Beside the music, Hyacinth only noticed breaths, or rather its absence. In the reserve, a few meters away from the musicians and hidden by a curtain, he heard death.

Hundreds of bodies, only a few could be considered living. The scene was no different, only a handful still played. Hyacinth clapped to mark the rhythm, the pain in his bloody hand forgotten.

He clapped, there was no lesson, no epiphany, only music. A minute later he caught up that he, too, wasn’t breathing. He had simply forgotten to. He was dying. All the better, it was a good death.

Morgan's fingers pushed the keys but her entire body played, her sense sharpened and her joy endless. She felt every note reverberating in the amphitheater, as if she played alone, cut off from the rest of the world.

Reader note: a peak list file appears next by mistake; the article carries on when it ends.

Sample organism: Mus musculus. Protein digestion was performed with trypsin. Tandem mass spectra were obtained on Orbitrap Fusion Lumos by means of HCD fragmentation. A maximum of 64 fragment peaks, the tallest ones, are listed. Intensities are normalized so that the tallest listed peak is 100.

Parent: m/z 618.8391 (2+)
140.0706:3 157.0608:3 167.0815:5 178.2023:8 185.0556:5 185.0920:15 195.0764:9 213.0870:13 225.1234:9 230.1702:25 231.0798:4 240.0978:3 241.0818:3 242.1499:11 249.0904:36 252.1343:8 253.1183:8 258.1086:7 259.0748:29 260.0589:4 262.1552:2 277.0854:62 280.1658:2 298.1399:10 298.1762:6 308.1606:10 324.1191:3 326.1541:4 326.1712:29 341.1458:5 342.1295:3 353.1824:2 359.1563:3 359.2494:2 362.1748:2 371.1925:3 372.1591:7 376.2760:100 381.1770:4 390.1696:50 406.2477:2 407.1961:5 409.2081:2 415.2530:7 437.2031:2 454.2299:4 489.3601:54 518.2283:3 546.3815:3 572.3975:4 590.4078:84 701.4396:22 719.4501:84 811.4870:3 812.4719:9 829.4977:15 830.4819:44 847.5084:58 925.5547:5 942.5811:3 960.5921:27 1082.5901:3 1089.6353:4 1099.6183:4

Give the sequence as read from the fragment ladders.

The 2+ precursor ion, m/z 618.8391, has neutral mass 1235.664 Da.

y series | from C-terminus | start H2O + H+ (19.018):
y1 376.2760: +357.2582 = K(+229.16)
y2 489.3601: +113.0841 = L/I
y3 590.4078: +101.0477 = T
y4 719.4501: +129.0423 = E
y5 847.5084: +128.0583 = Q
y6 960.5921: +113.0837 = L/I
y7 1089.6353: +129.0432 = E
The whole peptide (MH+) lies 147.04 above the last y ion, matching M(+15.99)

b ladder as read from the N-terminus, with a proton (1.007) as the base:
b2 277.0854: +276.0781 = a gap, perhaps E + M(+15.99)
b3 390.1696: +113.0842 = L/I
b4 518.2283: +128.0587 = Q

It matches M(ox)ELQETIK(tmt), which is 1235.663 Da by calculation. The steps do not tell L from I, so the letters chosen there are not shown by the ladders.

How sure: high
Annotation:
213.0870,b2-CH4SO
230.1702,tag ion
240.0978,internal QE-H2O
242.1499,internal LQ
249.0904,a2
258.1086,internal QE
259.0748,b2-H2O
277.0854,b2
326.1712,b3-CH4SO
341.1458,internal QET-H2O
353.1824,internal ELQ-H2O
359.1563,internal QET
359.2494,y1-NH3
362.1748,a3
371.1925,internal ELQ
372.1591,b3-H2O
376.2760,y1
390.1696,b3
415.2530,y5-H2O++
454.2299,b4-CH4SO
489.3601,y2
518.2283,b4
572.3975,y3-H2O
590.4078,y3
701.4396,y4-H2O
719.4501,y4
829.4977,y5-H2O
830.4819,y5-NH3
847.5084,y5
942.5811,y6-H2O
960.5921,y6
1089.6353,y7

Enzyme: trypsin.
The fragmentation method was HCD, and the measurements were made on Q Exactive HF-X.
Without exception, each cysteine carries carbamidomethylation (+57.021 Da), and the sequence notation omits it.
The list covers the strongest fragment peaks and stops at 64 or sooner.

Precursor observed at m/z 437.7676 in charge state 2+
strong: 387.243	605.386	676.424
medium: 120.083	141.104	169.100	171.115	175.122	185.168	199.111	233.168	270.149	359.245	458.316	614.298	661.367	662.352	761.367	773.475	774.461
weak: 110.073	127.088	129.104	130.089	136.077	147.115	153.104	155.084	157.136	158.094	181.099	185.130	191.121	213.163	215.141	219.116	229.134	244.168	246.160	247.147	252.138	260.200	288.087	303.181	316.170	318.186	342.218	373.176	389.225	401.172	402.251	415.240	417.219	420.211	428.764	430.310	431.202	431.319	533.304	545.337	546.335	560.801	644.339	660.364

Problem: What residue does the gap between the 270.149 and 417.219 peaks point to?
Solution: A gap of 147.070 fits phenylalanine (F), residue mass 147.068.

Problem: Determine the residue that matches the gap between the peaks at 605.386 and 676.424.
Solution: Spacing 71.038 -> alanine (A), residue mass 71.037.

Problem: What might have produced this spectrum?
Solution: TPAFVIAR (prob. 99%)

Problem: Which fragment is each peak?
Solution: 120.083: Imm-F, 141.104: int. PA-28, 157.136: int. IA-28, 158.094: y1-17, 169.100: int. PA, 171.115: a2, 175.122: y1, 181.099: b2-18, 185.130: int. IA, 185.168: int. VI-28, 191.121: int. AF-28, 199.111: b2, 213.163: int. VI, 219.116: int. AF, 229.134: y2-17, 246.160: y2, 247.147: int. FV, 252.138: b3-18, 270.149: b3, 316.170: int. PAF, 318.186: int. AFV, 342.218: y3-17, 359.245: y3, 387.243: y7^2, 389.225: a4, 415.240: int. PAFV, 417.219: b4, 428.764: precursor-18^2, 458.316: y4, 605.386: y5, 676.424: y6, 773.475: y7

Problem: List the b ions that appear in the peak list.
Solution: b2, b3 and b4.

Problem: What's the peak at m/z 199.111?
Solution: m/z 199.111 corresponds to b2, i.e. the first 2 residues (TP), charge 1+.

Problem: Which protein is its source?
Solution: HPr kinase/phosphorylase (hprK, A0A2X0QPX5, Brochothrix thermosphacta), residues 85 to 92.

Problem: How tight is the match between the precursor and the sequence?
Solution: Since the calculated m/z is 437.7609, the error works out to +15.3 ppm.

On a calmer piece, she tried to perceive other instruments but none was to be heard. She looked around, she was the only one left alive. Seats, stairs and scene formed a graveyard of which she played the eulogy. No support, no public, only the respectful silence was wrapped around her.

She burst into an innocent laugh, played a last note and collapsed on her piano, her music, her love.

The final curtains. They had all died. From this mass grave rose a light wind, running between fingers and dancing in the hairs.

There was a bit of Hyacinth in this wind, as well as a bit of Morgan, of Jonathan and of every lover in it. It left discreetly, crossing hallways littered with the dead, some still standing. It passed horrified policemen who had witnessed dancers falling from the roof as they tried to force the passage.

A gust of wind caught it, carrying it far away, across lands and rivers, until it found a closed window with a teenager playing the flute inside. Badly, but with such passion.

Charlotte put her hair back into place and checked her window, it was closed tight. Strange, where else could that breeze had come from?